Set in the rural town of Boring, Oregon, Everything Sucks! centers on a group of the sort of misfit teens who feel like they’d fit right in on Freaks and Geeks or My So-Called Life. (This is not in any way a criticism, to be clear.) There’s shy, nerdy Luke (Jahi Di’Allo Winston) and his besties McQuaid (Rio Mangini) and Tyler (Quinn Liebling), a trio of AV Club dorks who are looking forward to George Lucas’s re-digitized Star Wars trilogy (sorry in advance about that, guys) and think girls will flock to them once they make a successful independent film. Introspective principal’s daughter Kate (Peyton Kennedy) is obsessed with Tori Amos and slowly coming to terms with the idea that she might like girls more than boys, even as Luke tries to convince her to go out with him. And over-the-top drama kids Emaline (Sydney Sweeney) and Oliver (Elijah Stevenson) have the sort of messy on-again-off-again relationship that plays out in multiple public acts over lunch breaks and in parking lots—but it’s actually Kate who just might be Emaline’s future.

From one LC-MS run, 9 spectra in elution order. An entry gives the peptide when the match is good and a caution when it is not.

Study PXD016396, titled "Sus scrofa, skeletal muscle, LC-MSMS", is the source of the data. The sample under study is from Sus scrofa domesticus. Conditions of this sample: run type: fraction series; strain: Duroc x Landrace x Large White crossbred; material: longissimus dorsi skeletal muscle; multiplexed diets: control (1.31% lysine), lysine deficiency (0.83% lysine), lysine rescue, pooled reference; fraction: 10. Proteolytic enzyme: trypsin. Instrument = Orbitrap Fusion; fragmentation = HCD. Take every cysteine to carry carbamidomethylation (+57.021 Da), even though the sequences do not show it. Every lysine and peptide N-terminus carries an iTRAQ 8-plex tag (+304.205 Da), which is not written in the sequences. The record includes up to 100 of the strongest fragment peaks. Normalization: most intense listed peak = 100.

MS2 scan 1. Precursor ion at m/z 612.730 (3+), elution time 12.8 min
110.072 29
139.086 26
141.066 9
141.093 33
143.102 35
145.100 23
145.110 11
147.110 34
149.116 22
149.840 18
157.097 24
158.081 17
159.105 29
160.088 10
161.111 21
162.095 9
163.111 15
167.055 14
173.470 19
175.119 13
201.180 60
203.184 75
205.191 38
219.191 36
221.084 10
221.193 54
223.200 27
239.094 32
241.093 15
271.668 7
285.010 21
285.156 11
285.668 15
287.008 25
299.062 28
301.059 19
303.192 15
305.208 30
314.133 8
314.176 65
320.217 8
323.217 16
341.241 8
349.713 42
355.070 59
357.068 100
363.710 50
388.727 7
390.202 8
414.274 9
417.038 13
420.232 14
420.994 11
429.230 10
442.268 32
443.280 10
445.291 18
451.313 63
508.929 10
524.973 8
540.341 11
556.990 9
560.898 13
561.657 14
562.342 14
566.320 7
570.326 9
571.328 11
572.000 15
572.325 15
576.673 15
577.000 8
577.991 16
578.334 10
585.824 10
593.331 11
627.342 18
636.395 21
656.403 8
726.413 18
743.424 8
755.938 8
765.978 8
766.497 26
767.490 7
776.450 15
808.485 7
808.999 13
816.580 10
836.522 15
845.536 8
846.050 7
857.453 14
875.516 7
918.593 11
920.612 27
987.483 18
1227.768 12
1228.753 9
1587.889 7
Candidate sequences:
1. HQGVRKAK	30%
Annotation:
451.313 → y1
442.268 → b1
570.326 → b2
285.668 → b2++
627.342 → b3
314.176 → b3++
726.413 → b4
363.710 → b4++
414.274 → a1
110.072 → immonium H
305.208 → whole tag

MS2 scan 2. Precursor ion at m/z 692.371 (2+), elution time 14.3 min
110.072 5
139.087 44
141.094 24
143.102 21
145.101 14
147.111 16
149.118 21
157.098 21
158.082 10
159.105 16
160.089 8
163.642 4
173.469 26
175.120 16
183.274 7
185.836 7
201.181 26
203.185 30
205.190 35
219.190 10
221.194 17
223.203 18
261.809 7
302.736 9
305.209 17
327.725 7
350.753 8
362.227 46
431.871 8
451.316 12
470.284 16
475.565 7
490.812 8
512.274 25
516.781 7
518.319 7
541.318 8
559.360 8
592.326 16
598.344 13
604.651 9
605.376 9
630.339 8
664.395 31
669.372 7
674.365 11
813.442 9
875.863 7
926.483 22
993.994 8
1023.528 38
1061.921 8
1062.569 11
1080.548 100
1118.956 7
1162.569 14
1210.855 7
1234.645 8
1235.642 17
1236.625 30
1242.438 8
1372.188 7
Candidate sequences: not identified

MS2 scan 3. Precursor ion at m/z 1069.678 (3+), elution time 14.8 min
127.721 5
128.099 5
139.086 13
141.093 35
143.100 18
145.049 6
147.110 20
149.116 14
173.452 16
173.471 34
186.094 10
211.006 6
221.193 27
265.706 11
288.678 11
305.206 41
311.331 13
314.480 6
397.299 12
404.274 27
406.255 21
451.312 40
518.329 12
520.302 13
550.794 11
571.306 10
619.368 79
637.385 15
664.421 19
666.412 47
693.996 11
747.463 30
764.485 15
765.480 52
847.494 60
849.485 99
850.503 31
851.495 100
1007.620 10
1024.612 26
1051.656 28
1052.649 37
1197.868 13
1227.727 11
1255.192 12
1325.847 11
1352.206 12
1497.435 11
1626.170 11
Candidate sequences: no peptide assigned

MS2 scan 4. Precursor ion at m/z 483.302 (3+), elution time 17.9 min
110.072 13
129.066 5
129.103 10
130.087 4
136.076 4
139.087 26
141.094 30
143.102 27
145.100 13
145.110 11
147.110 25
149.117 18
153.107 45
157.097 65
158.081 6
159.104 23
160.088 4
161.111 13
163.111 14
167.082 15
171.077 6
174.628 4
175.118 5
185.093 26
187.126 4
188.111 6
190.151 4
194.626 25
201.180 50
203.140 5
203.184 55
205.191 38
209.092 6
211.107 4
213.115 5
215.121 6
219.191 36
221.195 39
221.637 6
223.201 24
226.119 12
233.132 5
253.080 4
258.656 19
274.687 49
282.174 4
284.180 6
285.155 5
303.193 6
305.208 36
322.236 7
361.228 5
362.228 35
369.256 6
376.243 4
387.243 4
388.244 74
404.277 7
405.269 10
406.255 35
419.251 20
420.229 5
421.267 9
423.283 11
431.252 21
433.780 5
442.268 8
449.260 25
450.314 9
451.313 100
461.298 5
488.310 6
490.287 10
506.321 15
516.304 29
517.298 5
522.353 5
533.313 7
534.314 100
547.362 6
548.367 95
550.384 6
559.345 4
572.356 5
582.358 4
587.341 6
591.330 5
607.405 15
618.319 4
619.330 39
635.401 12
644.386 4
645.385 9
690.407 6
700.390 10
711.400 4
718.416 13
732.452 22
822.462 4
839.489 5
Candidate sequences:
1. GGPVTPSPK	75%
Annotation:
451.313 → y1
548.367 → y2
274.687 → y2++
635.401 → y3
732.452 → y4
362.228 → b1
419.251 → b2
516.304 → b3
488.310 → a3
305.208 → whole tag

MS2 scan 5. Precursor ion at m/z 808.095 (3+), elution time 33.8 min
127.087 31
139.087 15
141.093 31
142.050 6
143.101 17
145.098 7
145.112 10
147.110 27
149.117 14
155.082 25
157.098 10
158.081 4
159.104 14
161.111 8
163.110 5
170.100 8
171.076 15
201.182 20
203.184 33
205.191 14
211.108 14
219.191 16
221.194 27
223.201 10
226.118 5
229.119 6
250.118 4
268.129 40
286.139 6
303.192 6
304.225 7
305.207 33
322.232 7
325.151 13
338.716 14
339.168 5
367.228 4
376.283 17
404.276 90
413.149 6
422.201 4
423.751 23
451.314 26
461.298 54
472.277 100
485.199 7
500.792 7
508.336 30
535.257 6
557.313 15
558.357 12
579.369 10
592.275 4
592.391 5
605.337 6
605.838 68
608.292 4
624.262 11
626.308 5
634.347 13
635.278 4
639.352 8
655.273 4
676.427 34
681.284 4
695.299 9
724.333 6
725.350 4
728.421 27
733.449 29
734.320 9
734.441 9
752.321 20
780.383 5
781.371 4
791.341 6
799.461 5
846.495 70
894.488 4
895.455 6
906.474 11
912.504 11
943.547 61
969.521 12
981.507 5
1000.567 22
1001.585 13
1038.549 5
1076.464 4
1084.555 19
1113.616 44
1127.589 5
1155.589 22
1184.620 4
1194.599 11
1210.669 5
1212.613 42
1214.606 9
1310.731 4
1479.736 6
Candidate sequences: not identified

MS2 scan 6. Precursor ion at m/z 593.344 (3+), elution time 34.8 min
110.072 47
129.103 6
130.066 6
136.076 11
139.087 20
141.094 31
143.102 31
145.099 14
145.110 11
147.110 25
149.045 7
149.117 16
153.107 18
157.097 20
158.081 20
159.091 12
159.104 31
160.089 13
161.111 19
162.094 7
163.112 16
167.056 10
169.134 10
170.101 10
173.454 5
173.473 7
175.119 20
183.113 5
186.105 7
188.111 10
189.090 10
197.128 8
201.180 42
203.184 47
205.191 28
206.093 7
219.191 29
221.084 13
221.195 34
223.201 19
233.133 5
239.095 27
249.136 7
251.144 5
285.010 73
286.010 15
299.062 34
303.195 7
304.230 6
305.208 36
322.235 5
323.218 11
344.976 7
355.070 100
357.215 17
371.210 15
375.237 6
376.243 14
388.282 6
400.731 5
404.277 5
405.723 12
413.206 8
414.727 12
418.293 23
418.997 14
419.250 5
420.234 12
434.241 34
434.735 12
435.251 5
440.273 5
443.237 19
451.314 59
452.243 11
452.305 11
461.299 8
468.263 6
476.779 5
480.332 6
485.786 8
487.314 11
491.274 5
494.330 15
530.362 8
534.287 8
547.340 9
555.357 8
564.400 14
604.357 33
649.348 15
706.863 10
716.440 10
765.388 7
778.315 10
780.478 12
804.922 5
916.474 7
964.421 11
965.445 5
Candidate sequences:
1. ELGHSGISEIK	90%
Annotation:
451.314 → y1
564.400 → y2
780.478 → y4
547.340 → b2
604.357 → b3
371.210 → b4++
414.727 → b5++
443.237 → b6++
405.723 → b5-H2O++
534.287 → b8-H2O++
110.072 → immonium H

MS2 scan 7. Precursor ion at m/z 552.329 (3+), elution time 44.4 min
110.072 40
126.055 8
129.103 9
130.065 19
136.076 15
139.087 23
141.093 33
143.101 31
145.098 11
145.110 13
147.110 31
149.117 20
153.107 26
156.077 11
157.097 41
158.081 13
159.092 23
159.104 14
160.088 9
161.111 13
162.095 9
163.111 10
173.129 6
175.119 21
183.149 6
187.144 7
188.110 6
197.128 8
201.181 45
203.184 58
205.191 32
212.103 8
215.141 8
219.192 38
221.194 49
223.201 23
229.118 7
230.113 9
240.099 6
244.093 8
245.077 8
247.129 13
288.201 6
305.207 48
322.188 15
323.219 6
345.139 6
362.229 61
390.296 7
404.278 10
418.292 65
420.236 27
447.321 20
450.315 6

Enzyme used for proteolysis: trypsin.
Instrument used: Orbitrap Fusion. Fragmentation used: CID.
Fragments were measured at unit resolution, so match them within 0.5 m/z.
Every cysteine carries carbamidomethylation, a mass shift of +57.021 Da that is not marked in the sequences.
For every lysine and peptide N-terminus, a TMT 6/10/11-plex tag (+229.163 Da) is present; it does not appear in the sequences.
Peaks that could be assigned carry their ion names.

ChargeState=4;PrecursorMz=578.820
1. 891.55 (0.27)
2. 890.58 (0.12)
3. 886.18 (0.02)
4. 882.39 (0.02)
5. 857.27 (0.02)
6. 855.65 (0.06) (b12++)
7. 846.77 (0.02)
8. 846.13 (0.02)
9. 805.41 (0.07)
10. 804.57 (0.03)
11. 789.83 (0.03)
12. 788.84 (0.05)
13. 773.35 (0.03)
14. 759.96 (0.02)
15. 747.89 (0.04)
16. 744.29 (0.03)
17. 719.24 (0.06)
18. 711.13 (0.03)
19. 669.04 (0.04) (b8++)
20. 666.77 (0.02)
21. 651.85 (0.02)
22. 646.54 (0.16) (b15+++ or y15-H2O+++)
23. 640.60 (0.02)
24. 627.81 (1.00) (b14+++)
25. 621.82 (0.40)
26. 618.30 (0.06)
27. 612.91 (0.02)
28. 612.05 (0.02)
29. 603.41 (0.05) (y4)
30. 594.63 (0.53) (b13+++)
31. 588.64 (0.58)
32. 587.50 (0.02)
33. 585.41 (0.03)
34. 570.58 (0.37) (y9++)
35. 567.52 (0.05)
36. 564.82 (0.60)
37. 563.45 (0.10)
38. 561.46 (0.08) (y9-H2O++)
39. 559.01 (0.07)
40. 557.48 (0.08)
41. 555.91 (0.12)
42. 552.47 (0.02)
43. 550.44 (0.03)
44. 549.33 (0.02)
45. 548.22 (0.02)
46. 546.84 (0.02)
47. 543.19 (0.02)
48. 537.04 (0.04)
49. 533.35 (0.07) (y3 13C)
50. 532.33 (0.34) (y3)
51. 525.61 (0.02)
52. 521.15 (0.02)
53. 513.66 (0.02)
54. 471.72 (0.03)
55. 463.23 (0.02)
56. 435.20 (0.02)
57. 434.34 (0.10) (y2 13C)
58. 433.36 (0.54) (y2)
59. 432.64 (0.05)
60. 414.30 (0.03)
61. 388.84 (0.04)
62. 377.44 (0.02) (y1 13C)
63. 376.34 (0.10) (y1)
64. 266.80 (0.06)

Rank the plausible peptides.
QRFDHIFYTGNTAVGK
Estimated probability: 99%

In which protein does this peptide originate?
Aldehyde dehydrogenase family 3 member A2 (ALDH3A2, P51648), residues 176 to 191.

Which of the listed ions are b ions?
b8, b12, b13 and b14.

None of these kids exactly fit the traditionally popular stereotypes of teen television, which is precisely why the deft way the show weaves them all into each other’s orbits and finds common ground between them works so well. (Though I have to question in what universe the drama club would ever have been the most popular kids at school!) The fact that these young actors actually feel as though they genuinely belong in a high school setting rather than managing the Starbucks down the street helps the show establish itself as a refreshingly youthful contrast to our pop culture’s increasingly cynical view of teenage life. (Let me put it this way: Euphoria, it is not.) And rather than transposing adult problems onto teen characters the way so many series of our current moment love to do, its stories are generally focused on relatable everyday situations, like fitting in at school, navigating the tension of having a crush on a friend, questioning your sexuality, or discovering the power of music as a transformative and transportive lifeline during a time period when little else in your life feels as though it speaks to who you really are.